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Monophobia – the fear of being alone – is a common component of the panic, anxiety and agoraphobia complex.  When left unchecked, panic disorder leads to agoraphobia.  When this happens, monophobia often develops at the same time.   If your coping mechanisms rely heavily on a “safe” person, or safe people, then you are more likely to develop monophobia.  Monophobics expend a great deal of effort and energy in an attempt to never be alone.  This can be VERY disruptive and impactful when it comes to daily life, and relationships with those people designated as safe or rescue people.  
Monophobia is not a different or special kind of problem.  It’s simply your fear of anxiety and related symptoms expressed in a given context – being alone and out of reach of your safe or rescue people.  This is simply the mistaken belief that you need someone to safe you from panic and its related sensations.  When deprived of that rescuer or rescuers, the monophobic perceives an even greater danger and reacts accordingly.  This is why monophobics often say they have no safe place.  In monophobia, safe places are replaced by safe people.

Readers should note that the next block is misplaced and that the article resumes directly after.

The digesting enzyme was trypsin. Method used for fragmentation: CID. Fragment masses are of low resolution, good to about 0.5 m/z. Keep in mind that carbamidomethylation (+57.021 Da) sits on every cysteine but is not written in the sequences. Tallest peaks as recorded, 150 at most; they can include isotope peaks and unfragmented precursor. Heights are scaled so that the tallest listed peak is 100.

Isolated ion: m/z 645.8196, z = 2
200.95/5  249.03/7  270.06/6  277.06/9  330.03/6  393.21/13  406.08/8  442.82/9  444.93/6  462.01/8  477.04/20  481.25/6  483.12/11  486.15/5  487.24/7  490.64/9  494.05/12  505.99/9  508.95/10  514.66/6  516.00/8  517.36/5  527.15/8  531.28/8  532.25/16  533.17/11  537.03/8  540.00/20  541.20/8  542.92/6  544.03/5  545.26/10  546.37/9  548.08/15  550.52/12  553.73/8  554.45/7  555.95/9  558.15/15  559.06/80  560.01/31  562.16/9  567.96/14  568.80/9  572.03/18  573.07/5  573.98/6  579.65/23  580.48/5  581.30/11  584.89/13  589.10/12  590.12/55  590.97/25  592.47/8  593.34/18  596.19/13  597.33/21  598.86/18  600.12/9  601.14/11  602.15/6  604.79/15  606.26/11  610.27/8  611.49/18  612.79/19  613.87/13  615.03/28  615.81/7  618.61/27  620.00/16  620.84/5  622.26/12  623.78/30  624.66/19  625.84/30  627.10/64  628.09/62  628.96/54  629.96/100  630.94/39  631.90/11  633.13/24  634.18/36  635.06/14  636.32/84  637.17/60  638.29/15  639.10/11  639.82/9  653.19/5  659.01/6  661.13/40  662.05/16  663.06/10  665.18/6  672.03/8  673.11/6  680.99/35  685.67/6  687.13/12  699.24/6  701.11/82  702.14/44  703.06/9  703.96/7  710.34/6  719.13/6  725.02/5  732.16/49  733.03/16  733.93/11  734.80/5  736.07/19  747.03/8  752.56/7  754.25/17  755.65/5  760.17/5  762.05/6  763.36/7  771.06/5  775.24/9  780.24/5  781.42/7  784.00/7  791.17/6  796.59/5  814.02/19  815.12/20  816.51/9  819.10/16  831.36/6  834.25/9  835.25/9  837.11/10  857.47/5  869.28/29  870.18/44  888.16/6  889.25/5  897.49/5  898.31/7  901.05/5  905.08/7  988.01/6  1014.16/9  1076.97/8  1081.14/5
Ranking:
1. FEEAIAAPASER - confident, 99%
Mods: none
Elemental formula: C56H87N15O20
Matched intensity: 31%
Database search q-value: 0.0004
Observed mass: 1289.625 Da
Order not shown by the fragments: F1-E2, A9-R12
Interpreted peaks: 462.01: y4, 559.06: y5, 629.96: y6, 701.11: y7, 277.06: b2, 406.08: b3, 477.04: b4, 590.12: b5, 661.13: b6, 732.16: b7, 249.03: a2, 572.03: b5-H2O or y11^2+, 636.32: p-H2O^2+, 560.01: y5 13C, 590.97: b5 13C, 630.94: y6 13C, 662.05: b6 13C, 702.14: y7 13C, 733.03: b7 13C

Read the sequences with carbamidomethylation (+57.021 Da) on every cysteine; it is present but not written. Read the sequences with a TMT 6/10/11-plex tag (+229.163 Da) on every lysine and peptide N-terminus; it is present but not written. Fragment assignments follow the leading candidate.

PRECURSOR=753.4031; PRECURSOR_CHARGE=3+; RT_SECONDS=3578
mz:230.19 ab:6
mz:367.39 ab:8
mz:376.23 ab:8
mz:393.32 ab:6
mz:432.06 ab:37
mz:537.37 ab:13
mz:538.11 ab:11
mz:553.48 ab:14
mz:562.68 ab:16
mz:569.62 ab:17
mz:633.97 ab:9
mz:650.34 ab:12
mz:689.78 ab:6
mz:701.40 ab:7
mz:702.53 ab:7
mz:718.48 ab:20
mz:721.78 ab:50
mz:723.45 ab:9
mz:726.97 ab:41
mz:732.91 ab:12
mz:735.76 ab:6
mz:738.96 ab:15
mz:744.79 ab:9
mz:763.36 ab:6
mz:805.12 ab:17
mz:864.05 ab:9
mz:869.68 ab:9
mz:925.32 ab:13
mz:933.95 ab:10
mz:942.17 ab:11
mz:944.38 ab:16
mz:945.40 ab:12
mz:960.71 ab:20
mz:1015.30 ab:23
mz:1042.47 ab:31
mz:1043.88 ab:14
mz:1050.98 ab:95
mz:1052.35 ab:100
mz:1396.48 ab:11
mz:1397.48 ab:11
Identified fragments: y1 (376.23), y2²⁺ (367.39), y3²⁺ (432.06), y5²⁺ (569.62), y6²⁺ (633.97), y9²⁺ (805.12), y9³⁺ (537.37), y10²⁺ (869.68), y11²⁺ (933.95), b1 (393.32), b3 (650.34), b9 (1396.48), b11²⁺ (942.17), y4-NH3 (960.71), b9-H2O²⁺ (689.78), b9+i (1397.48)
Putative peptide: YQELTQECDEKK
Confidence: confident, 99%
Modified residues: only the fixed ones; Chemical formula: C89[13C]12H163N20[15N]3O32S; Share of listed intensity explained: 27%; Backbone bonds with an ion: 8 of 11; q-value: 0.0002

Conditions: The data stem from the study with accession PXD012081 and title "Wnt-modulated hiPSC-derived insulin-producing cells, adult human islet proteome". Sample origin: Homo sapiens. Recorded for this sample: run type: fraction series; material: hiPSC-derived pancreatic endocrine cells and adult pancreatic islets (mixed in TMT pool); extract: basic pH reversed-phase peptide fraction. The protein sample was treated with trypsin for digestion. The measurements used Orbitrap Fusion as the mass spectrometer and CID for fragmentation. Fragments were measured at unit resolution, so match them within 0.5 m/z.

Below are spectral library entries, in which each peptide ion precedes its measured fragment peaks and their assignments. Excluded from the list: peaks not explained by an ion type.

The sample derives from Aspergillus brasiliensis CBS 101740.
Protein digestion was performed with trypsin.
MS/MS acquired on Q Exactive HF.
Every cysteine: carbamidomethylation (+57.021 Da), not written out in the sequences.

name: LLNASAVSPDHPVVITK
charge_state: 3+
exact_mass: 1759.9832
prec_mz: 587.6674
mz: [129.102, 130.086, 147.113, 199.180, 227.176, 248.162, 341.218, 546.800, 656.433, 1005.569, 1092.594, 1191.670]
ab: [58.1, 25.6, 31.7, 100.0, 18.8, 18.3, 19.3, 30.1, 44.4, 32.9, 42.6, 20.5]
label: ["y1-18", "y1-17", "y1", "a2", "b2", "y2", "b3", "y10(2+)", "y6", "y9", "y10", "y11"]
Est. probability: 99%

Overcoming monophobia is handled the same way we handle everything else we discuss here.  Moving toward the fear and exposing oneself systematically and incrementally to those fearful sensations and thoughts without reacting to them.  This can be done by working on other situations – driving, shopping, going to work, going for a walk – or by attacking the “alone” context directly via systematic and incremental periods spent alone, confronting the fear and the associated sensations and symptoms.
Repeated experiences with positive outcomes – afraid but still safe and OK – will break the connection between fear and danger.  Once the monophobic person is no longer afraid of his or her own body and mind in any situation, they no longer require rescue and therefore no longer fear being alone.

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Intro and outro music – Afterglow by Ben Drake (with permission)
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Intro and outro music – Afterglow by Ben Drake (with permission)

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Worry and worrying are problems that many people struggle with along road to recovering from an anxiety disorder.  I’m asked to cover this topic again and again.  So … a few words about worry and worrying.